MADISON (WKOW) -- On Sunday, April 11, 2021, Hideki Matsuyama made history becoming the first Asian male to win The Masters. The Japanese golfer's victory carried significance historically and culturally.
UW junior Riya Ahuja from India feels Matsuyama's win is empowering for all Asians.
"It definitely gives you the confidence you need," said Ahuja, commenting on the powerful win. "It basically says you can do anything that you set your mind to."
Her teammate Tracy Lee of South Korea hopes young Japanese golfers will be influenced by the historic moment.
"It'll probably spark a boom and I'm expecting Hideki to be an inspiration for a future generation of golfers," said Lee.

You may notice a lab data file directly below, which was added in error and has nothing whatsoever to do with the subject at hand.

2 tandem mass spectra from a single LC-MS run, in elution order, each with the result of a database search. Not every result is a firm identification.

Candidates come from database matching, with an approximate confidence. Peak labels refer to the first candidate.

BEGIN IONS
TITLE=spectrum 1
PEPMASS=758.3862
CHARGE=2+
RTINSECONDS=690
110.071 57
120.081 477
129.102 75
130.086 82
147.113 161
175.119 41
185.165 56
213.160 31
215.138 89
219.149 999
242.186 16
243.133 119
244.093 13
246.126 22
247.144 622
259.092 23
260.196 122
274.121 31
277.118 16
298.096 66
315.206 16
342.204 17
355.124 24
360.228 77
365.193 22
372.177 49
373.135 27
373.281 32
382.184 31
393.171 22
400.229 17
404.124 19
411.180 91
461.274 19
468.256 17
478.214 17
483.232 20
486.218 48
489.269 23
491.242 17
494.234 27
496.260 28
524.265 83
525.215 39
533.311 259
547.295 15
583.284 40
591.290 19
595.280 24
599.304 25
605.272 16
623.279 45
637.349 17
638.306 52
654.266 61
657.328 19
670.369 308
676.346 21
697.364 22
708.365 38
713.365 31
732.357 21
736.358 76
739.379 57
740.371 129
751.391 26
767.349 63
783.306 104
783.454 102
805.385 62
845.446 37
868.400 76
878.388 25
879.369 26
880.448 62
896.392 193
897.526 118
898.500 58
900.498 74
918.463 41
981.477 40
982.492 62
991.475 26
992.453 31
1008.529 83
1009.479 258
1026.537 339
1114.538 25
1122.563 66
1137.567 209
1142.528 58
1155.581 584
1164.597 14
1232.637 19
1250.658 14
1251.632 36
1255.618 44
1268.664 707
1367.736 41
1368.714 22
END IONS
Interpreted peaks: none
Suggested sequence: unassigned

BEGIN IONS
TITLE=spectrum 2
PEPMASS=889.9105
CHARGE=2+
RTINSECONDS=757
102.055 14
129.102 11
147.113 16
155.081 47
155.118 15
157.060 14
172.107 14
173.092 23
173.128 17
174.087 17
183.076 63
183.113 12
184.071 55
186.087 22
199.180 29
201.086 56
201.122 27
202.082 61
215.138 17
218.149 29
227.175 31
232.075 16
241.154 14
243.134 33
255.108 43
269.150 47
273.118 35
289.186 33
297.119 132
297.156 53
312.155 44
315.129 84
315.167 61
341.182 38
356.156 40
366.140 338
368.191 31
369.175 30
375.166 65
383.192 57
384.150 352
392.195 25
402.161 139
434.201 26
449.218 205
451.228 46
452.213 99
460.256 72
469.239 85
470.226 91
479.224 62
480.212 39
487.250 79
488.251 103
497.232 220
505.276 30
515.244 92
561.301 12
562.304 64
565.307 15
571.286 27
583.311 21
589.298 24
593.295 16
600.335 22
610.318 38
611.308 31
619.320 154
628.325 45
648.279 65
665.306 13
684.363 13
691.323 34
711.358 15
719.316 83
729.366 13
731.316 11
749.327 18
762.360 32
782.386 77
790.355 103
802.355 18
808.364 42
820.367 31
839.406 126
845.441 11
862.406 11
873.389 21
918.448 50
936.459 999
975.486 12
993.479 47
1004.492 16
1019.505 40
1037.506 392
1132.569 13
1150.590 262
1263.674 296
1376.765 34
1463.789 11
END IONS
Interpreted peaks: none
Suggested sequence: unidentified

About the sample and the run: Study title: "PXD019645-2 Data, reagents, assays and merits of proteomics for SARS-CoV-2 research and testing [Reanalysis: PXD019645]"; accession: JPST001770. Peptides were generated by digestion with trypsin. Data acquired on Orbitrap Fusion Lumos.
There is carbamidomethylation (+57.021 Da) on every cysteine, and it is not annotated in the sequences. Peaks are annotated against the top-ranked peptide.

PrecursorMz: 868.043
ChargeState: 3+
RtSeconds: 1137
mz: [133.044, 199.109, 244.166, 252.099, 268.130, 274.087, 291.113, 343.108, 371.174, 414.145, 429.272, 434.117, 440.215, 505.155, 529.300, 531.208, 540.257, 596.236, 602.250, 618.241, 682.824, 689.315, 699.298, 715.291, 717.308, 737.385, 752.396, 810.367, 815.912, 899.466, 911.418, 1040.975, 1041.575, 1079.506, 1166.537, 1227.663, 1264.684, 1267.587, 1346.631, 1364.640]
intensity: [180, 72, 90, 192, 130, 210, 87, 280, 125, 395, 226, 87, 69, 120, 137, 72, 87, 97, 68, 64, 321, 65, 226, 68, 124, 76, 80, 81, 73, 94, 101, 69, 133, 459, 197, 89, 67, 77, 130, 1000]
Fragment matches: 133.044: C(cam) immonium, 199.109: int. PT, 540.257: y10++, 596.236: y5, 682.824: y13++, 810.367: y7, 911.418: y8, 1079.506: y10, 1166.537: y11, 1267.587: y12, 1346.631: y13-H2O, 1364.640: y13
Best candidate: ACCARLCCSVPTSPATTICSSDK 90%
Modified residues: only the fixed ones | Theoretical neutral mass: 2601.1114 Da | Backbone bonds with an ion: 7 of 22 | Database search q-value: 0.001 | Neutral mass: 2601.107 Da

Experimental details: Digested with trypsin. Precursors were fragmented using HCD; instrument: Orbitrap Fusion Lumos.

She also compared this potential rise to her experiences growing up and watching Korean golfers like Se-ri Pak in the LPGA.
For former Badger golfer Aya Johnson, watching the final round was a roller coaster ride. Her mother, who's from Japan and a huge Matsuyama fan, was also on the edge of her seat.
"She was texting me the whole time," said Johnson, recalling her mother's reactions. "She was so nervous. She's like your dad kicked me out of the living room. He can't handle my emotions right now."
Filipino-American freshman UW golfer Gia Feliciano recognized this as a cultural win during a time when anti-Asian sentiments continue to increase.
"People from everywhere really watch [The Masters]," said Felciano, "The fact that someone from the Asian community won it brings awareness to the issue and really shows everyone what we can really do."
Prior to Hideki Matsuyama's win, Japanese 17-year old Tsubasa Kajitani won the Augusta National Women's Amateur in a playoff.